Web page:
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I'm reading the POSIX specification and I can't fully understand how file descriptors, file descriptions and streams interact.

FILE* f1 = fopen("a.txt", "r");
int fno = fileno(f1);
FILE* f2 = fdopen(fno, "r");

// is it true?
assert(fileno(f2) == fno);

// does it close only f1 or f2 too?
fclose(f1);
fgetc(f2); // valid?

(Question is in the comments.)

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2 Answers 2

up vote 2 down vote accepted

The C standard library gives you the opaque pointer FILE*, a file handle, which you can manipulate with fopen()/fclose(), and access with fread()/fwrite().

POSIX offers a notion of file descriptors which are integers. You can manipulate those with open()/close(), and access with read()/write().

For every open file handle FILE * fp on a POSIX system, you can get the underlying file descriptor with fileno(fp). Conversely, for an existing file descriptor n, you can open a standard file handle with fdopen(n).

In other words, the POSIX file descriptors are an operating system primitive which is used to implement the C standard io library. Note that POSIX file descriptors also serve as handles for sockets.

Your final call to fgets() is undefined because the fclose() invalidates the file handle, and consequently its underlying file descriptor. fdopen() does not duplicate the file descriptor.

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Does it imply that I can call fdopen on each file descriptor at most once? –  ybungalobill Dec 23 '11 at 23:36
1  
If the file descriptor is also in use by some other FILE *, then you cannot reliably call fdopen() even once - because you can only reliably call fclose() on one of the two FILE *; you cannot reliably use fclose() on the second. If you used dup() or perhaps dup2() before using fdopen(), you could use fdopen() as often as the O/S will let you before you run out of file descriptors. –  Jonathan Leffler Dec 23 '11 at 23:49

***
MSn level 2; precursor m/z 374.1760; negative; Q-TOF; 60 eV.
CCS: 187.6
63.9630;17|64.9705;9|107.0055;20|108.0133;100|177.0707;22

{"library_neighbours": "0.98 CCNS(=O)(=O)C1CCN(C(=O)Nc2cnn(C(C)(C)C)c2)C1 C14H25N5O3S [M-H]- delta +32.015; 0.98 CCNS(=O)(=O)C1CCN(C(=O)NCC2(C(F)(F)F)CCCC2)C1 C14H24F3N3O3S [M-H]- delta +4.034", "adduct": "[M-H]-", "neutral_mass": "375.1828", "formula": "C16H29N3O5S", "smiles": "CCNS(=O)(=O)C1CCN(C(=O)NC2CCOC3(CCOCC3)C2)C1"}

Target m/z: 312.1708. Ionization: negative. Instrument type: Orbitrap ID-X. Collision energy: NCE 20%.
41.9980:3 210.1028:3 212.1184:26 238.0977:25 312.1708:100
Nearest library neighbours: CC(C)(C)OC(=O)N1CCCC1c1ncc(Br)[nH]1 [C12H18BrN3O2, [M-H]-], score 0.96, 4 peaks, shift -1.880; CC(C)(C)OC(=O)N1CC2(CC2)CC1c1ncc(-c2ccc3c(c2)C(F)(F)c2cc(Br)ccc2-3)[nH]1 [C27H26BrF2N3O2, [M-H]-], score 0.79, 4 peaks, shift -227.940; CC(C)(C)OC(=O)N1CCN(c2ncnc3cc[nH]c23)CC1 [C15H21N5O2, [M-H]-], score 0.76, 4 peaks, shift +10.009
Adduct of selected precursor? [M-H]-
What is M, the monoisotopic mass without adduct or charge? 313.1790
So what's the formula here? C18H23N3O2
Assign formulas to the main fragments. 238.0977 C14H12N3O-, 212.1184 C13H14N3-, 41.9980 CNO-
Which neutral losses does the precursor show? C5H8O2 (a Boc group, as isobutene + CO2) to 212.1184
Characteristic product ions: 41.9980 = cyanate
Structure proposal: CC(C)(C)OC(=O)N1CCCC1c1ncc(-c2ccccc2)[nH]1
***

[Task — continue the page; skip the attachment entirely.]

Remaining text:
And besides freeing resources I'd anticipate puzzling influences of buffering. –  Michael Krelin - hacker Dec 24 '11 at 0:12

Yes, it's true and it closes both files as they use the same file descriptor.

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But then how the second f2 is freed (the FILE structure)? I guess I can't call fclose(f2) on it anymore, right? –  ybungalobill Dec 23 '11 at 23:33
    
Well, I don't know ;-) Probably fdopen allocates the new FILE object which is to be freed, but closing it is a bit too late. I think you'd still have to call fclose, though it may fail. I'd recommend against having to FILE objects pointing to the same descriptor. If you actually need that, duplicated the file handle. like fdopen(dup(fileno(f1)),..) –  Michael Krelin - hacker Dec 23 '11 at 23:38
    
f2 is not freed. Instead, it simply contains a stale file descriptor that has been closed. If you try to use f2 your application should <strike>crash</strike> (return an error) -- assuming you haven't opened another file with the same file descriptor yet. Never mix Standard C IO with POSIX IO on the same file, it'll lead to misery. :) –  sarnold Dec 24 '11 at 0:05
    
Yeah, stick to one. –  Michael Krelin - hacker Dec 24 '11 at 0:12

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